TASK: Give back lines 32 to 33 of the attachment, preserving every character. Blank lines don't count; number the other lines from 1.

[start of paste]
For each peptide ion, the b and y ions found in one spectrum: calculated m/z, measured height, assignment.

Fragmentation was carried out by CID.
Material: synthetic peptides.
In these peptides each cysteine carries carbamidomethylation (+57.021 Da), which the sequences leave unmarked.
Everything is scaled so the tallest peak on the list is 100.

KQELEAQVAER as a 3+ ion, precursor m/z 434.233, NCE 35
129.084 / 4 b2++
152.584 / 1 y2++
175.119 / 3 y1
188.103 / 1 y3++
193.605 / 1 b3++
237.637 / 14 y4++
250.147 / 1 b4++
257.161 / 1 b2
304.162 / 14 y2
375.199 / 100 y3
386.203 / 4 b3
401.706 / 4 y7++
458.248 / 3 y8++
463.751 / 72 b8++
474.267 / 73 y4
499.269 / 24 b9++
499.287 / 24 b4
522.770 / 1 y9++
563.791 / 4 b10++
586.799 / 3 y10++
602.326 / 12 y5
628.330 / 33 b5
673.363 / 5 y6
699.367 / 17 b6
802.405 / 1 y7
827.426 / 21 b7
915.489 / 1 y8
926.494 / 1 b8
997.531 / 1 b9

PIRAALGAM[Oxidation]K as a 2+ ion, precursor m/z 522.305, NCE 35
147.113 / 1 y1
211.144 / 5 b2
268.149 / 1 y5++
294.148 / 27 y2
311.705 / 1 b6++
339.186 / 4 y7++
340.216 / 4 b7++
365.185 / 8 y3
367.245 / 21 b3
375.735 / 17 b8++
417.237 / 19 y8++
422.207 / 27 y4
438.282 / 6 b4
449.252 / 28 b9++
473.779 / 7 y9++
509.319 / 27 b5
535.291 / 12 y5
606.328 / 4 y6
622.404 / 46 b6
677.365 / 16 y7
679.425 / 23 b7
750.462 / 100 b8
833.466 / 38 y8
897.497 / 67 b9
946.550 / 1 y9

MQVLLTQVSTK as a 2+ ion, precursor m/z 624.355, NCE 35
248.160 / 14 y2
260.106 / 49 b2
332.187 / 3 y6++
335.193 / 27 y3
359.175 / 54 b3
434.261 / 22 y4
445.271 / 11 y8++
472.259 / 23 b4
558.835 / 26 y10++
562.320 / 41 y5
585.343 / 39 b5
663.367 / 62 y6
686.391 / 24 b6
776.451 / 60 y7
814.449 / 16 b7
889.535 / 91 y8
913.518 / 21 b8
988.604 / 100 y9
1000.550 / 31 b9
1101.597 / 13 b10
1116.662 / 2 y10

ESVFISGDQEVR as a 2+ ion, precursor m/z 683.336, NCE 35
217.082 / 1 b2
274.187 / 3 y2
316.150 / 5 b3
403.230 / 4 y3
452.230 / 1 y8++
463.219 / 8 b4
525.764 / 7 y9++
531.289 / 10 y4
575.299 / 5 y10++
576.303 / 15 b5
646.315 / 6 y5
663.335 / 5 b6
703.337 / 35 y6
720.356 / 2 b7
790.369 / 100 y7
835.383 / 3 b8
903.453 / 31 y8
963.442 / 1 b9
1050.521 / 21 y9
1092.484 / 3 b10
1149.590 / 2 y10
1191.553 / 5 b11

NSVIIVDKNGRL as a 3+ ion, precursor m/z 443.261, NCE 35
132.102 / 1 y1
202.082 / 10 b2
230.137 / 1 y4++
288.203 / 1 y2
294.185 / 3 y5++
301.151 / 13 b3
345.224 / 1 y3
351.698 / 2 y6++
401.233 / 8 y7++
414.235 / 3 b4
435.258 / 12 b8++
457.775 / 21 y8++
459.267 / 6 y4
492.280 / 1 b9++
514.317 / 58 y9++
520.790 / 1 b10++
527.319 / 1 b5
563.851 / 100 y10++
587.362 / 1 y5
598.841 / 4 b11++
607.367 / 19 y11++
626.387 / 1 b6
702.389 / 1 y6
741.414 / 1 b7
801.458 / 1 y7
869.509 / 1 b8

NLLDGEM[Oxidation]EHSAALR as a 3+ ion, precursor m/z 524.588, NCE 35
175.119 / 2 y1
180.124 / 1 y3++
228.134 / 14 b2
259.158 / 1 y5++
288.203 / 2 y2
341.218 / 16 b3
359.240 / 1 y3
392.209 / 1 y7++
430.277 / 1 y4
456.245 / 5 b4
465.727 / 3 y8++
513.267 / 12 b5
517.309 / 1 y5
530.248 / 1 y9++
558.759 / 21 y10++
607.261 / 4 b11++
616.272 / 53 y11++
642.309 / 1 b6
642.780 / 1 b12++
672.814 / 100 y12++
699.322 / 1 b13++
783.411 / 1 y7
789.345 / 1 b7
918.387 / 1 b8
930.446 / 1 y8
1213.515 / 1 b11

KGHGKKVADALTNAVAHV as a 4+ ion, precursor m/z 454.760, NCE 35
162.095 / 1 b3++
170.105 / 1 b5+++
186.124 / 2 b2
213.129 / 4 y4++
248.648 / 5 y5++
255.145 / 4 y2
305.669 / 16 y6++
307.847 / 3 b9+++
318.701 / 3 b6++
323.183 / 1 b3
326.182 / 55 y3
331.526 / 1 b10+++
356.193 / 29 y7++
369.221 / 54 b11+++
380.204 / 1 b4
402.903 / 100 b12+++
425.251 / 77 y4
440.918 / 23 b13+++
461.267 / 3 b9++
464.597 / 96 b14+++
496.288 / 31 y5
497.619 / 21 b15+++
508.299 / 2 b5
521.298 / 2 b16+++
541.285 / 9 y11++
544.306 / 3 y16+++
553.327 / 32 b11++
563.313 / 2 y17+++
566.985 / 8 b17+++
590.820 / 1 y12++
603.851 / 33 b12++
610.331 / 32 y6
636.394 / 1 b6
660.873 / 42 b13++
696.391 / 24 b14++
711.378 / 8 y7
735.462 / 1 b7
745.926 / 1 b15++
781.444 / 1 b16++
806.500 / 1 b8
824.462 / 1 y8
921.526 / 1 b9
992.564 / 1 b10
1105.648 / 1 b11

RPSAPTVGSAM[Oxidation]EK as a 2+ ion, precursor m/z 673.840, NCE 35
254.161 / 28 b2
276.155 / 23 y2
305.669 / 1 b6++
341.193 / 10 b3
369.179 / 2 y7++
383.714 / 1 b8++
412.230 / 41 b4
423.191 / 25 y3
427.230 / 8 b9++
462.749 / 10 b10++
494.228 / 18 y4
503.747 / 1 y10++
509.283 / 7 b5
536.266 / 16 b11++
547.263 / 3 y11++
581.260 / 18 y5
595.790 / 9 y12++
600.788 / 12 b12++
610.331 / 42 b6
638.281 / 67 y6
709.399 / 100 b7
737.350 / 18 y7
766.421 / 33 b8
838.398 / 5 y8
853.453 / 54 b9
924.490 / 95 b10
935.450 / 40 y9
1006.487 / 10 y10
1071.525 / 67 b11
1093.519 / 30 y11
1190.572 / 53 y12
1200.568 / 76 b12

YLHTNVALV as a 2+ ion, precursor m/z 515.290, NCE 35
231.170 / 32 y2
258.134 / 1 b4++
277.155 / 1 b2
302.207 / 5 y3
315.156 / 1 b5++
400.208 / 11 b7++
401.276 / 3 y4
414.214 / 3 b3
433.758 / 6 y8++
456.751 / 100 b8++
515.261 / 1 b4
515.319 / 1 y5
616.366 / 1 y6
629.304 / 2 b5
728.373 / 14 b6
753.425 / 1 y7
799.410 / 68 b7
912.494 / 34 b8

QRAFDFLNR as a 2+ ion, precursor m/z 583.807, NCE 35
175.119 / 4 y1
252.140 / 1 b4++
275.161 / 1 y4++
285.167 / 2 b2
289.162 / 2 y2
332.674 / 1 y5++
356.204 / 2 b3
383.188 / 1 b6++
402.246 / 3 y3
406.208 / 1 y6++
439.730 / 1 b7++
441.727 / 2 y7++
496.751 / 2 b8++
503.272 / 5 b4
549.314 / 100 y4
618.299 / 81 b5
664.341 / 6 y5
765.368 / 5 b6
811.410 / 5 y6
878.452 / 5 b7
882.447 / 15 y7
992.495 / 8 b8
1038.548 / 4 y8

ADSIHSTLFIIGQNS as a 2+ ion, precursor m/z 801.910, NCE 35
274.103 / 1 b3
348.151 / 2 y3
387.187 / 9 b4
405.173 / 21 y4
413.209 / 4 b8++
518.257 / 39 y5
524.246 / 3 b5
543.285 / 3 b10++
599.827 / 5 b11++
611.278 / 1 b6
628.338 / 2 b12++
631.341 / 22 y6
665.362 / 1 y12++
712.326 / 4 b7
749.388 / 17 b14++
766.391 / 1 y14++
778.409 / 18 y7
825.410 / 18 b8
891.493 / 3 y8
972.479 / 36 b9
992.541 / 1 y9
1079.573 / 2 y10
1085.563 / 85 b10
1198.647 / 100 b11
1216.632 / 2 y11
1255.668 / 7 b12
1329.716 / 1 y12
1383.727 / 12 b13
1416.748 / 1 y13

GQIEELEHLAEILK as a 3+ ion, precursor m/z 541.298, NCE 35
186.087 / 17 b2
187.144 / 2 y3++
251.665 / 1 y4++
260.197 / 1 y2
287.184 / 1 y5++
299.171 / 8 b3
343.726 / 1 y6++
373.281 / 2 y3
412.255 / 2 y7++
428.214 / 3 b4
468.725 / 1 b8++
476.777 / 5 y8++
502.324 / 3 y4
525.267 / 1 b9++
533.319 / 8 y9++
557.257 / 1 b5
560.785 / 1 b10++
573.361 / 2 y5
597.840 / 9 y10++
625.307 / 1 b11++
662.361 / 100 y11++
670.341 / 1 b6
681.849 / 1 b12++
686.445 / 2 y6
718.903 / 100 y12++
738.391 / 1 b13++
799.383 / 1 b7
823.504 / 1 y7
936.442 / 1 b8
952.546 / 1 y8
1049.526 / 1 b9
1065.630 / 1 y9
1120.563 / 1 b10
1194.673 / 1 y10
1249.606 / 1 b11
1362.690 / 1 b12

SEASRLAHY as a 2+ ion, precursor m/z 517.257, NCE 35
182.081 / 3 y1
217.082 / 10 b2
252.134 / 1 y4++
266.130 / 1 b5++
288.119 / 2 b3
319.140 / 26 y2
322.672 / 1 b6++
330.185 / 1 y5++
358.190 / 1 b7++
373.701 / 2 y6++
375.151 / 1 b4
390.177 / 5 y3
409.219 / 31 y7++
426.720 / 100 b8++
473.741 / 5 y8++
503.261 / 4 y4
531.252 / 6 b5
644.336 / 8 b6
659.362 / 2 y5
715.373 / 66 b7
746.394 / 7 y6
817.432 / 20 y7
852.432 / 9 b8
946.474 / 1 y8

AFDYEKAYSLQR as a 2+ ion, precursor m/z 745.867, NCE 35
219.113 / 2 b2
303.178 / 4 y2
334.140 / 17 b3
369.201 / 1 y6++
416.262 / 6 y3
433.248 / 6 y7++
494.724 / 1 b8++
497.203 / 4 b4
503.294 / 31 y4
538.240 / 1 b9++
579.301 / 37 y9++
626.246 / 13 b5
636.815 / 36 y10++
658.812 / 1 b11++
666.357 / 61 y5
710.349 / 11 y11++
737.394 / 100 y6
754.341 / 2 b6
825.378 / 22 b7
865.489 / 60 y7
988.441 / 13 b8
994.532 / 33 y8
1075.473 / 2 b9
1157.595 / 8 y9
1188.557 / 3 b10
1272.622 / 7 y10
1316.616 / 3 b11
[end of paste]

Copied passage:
827.426 / 21 b7
915.489 / 1 y8